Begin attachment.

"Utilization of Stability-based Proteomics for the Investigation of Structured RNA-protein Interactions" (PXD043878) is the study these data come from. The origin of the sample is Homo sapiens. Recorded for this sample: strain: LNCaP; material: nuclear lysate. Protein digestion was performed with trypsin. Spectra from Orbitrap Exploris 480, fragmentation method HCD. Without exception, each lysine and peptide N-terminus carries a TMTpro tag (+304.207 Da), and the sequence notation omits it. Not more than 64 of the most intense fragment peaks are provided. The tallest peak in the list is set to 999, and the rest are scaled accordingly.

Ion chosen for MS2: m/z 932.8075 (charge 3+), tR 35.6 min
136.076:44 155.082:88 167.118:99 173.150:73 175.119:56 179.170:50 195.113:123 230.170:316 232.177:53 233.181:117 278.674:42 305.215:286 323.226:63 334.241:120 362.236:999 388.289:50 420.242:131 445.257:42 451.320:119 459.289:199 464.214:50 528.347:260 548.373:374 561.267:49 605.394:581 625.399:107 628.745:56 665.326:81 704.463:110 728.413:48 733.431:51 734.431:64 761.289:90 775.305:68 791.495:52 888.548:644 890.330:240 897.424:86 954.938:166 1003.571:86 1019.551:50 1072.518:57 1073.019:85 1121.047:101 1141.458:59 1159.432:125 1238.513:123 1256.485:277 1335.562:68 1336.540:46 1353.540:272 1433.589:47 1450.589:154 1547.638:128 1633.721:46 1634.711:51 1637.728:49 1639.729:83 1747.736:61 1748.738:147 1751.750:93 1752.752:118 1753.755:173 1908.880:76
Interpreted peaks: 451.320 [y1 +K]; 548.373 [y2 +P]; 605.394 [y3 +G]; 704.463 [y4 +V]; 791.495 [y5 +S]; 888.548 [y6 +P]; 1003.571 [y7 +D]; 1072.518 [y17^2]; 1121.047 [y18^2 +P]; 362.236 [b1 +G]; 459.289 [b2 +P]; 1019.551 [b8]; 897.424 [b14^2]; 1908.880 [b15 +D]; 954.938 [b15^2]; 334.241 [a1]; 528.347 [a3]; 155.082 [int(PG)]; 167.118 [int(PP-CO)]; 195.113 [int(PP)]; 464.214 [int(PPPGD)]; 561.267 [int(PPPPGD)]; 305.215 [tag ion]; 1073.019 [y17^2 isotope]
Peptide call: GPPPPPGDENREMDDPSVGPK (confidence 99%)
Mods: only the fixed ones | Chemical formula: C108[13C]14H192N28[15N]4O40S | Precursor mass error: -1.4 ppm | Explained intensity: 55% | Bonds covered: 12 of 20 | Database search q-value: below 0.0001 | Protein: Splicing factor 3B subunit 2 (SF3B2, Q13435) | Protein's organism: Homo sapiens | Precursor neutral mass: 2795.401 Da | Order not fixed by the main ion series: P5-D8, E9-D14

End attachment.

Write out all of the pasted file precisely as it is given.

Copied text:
"Utilization of Stability-based Proteomics for the Investigation of Structured RNA-protein Interactions" (PXD043878) is the study these data come from. The origin of the sample is Homo sapiens. Recorded for this sample: strain: LNCaP; material: nuclear lysate. Protein digestion was performed with trypsin. Spectra from Orbitrap Exploris 480, fragmentation method HCD. Without exception, each lysine and peptide N-terminus carries a TMTpro tag (+304.207 Da), and the sequence notation omits it. Not more than 64 of the most intense fragment peaks are provided. The tallest peak in the list is set to 999, and the rest are scaled accordingly.

Ion chosen for MS2: m/z 932.8075 (charge 3+), tR 35.6 min
136.076:44 155.082:88 167.118:99 173.150:73 175.119:56 179.170:50 195.113:123 230.170:316 232.177:53 233.181:117 278.674:42 305.215:286 323.226:63 334.241:120 362.236:999 388.289:50 420.242:131 445.257:42 451.320:119 459.289:199 464.214:50 528.347:260 548.373:374 561.267:49 605.394:581 625.399:107 628.745:56 665.326:81 704.463:110 728.413:48 733.431:51 734.431:64 761.289:90 775.305:68 791.495:52 888.548:644 890.330:240 897.424:86 954.938:166 1003.571:86 1019.551:50 1072.518:57 1073.019:85 1121.047:101 1141.458:59 1159.432:125 1238.513:123 1256.485:277 1335.562:68 1336.540:46 1353.540:272 1433.589:47 1450.589:154 1547.638:128 1633.721:46 1634.711:51 1637.728:49 1639.729:83 1747.736:61 1748.738:147 1751.750:93 1752.752:118 1753.755:173 1908.880:76
Interpreted peaks: 451.320 [y1 +K]; 548.373 [y2 +P]; 605.394 [y3 +G]; 704.463 [y4 +V]; 791.495 [y5 +S]; 888.548 [y6 +P]; 1003.571 [y7 +D]; 1072.518 [y17^2]; 1121.047 [y18^2 +P]; 362.236 [b1 +G]; 459.289 [b2 +P]; 1019.551 [b8]; 897.424 [b14^2]; 1908.880 [b15 +D]; 954.938 [b15^2]; 334.241 [a1]; 528.347 [a3]; 155.082 [int(PG)]; 167.118 [int(PP-CO)]; 195.113 [int(PP)]; 464.214 [int(PPPGD)]; 561.267 [int(PPPPGD)]; 305.215 [tag ion]; 1073.019 [y17^2 isotope]
Peptide call: GPPPPPGDENREMDDPSVGPK (confidence 99%)
Mods: only the fixed ones | Chemical formula: C108[13C]14H192N28[15N]4O40S | Precursor mass error: -1.4 ppm | Explained intensity: 55% | Bonds covered: 12 of 20 | Database search q-value: below 0.0001 | Protein: Splicing factor 3B subunit 2 (SF3B2, Q13435) | Protein's organism: Homo sapiens | Precursor neutral mass: 2795.401 Da | Order not fixed by the main ion series: P5-D8, E9-D14